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Patrick Shea, Gowling WLG

Alberta bar call offers closure for families of law students killed in Great War: lawyer

Tuesday, November 06, 2018 @ 6:14 AM | By Ian Burns


It has been a wait of over a hundred years, but law students in Alberta who laid down their lives in the First World War are finally being admitted to the profession.

On Nov. 9, the Law Society of Alberta will hold a bar call ceremony for the 37 students who answered the call of their nation.

“Their bravery and sacrifice allow today’s lawyers to continue to stand for justice.” said law society president Donald Cranston. “This is something that should never be taken for granted.”

The initiative is led by the Legal Archives Society of Alberta project “We Have Not Forgotten.”

“This ceremony is a small but poignant way for the legal profession to remember and honour the sacrifice of the Alberta law students,” said Legal Archives Society treasurer Keith Marlowe. “It is a particularly fitting tribute to admit them to the bar this year, which is the 100th anniversary of the armistice ending hostilities in the First World War.”

But the genesis of the bar call ceremony can trace its origins back to 2012. During a Remembrance Day commemoration held by the Law Society of Upper Canada at Osgoode Hall, the names of all the lawyers and law students that were killed in the First World War were read aloud.

Patrick Shea, Gowling WLG

Patrick Shea, Gowling WLG

“As they read out the names they would read out the hometown of the person and the year they were called to the bar. And when they got to a few of them, it was mentioned they were never called,” said Patrick Shea, a partner at Gowling WLG in Toronto. “So that was kind of haunting to me, and it turned out those were the students who had enlisted and had never returned.”

As the 100th anniversary of the outbreak of the war approached in 2014, Shea, a former officer in the Canadian Forces reserves, sent a letter to the law society suggesting honorary calls to the bar for those Ontario students who were never called. He then set out on a journey that led him to the dusty boxes of service records held by Archives Canada — records that are luckily now digitized. His search also took him to several university archives, digging up details of the 60 students in Ontario who lost their lives on the battlefields of Europe and elsewhere.

“So, it dawned on me that if Ontario had 60 students, the other provincial law societies must have had students killed as well,” he said. “Sure enough, except for Prince Edward Island, all of them had students killed in the war. And now I have 550 biographies of all the law students and lawyers who never came back.”

The result was an honorary call to the bar in Ontario in 2014, followed by one in Newfoundland and Labrador in 2016. And this year, Alberta will do the same.

“Every one of these, all 550 of them, there’s stories behind them — and getting to know the stories it becomes more than just a name on a wall or in a book. You start to get a sense of who they were and who their families were,” said Shea. “Remember these men were just kids when they left. They put their law books away and thought I’ll be back in a year and then resume my studies. But that didn’t happen.”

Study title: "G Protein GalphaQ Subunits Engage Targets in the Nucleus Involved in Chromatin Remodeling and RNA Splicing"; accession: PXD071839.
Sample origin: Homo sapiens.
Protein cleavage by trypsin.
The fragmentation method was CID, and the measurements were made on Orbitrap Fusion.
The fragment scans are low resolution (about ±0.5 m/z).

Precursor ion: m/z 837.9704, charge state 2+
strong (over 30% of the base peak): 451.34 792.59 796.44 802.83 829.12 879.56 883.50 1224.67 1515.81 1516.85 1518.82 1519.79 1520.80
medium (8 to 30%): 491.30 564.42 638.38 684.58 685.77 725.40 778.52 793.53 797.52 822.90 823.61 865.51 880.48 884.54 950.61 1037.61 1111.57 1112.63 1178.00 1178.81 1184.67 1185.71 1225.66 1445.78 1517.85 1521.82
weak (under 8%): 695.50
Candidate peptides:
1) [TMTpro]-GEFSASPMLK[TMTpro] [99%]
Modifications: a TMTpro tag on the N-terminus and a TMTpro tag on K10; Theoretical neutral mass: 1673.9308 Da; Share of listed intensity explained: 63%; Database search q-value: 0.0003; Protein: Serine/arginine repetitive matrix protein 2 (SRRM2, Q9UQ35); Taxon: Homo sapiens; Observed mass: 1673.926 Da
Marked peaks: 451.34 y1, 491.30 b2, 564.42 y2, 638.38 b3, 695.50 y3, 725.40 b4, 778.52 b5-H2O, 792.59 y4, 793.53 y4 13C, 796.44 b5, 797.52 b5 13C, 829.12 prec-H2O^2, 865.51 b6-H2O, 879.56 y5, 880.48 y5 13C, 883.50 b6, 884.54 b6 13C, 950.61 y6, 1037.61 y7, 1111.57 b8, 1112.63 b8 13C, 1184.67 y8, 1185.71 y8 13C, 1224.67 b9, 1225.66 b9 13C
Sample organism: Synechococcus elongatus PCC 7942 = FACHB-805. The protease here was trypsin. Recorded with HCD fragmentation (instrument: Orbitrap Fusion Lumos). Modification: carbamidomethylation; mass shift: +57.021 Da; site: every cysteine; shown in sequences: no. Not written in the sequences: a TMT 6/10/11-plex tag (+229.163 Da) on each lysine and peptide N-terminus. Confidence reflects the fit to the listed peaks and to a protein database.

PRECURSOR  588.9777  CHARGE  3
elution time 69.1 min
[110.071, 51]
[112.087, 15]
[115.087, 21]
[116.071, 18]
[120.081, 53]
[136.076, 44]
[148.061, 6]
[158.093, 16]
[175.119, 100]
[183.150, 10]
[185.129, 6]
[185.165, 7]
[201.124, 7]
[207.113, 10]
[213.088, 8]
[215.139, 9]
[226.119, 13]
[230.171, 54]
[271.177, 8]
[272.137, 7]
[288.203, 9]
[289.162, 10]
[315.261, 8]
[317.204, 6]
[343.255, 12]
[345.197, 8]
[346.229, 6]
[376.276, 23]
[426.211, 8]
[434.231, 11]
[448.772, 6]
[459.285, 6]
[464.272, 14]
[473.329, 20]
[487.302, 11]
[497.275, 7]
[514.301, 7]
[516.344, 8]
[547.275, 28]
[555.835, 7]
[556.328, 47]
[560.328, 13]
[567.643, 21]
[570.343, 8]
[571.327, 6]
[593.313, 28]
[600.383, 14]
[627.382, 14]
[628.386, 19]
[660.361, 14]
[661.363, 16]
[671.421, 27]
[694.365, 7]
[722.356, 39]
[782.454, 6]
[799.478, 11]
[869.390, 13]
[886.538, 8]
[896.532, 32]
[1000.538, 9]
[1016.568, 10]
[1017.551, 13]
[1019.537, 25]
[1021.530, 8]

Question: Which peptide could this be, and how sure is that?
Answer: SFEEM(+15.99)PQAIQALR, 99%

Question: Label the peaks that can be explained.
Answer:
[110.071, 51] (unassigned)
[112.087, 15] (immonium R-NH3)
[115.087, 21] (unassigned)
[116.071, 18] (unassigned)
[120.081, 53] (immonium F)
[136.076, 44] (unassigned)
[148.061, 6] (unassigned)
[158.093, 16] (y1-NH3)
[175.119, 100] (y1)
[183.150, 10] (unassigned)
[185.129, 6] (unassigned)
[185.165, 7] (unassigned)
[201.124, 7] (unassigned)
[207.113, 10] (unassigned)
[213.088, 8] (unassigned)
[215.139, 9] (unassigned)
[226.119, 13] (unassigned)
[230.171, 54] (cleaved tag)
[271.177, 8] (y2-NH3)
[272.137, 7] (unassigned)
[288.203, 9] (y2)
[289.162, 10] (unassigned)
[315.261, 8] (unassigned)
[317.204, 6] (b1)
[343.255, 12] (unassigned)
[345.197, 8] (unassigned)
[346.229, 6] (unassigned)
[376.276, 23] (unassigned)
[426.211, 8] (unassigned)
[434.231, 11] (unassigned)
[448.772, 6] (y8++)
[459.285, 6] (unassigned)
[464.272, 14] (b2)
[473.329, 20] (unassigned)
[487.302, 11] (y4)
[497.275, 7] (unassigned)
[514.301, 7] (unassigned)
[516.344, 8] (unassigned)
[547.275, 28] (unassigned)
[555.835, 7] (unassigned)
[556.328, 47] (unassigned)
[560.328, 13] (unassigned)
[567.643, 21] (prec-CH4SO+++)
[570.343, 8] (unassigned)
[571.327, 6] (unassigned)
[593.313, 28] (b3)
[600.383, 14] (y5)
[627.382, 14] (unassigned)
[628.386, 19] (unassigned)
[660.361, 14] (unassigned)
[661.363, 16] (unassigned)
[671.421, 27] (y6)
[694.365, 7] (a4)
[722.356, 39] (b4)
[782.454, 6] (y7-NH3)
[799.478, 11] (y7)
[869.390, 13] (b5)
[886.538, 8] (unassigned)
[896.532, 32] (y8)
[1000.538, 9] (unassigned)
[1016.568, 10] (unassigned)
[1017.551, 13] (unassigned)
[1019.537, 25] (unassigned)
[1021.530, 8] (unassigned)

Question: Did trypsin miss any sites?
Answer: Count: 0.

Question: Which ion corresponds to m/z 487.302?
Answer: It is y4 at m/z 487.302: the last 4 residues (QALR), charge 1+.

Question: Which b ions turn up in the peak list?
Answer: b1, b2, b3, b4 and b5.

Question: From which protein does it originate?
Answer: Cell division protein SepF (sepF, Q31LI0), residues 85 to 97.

Ontario did a similar call for the students killed in the Second World War in 2017, so all law students from the province who never returned from either conflict are now members of the bar.

Shea said such ceremonies bring a sense of closure to families who lost loved ones — no matter how far back in the mists of time it happened.

“I managed to locate living relatives for about half of the Alberta students, so I think a good chunk of them will be there,” he said. “For those that knew their ancestors were law students, it is closure to be admitted to the profession. And for those who had no knowledge their ancestors were law students, it’s a little tidbit about a great-great-uncle they didn’t know.”

Despite this year’s ceremony marking 100 years since the ceasefire was signed at a small railway car in the forest of Compiègne in France, Shea said he has had been in contact with lawyers in other provinces interested in holding similar ceremonies. He noted most of the soldiers did not come back to Canada until spring 1919, and the Treaty of Versailles, which officially ended the war in Europe, was signed in June of that year.

“I view this as almost a start of a year-long commemoration, and hopefully we’ll get some of the other law societies to do something,” he said. “Sitting here today, this isn’t about whether you glorify war or whether a particular war was good thing. These people and their families gave everything, and it’s the least we can do now is give their families a form of closure by bringing them into the profession.”

The Alberta bar call ceremony will take place on Nov. 9 in the Ceremonial Court at the Calgary Courts Centre at 4 p.m. Information about the event, and short biographies of the 37 students who fell, is available here.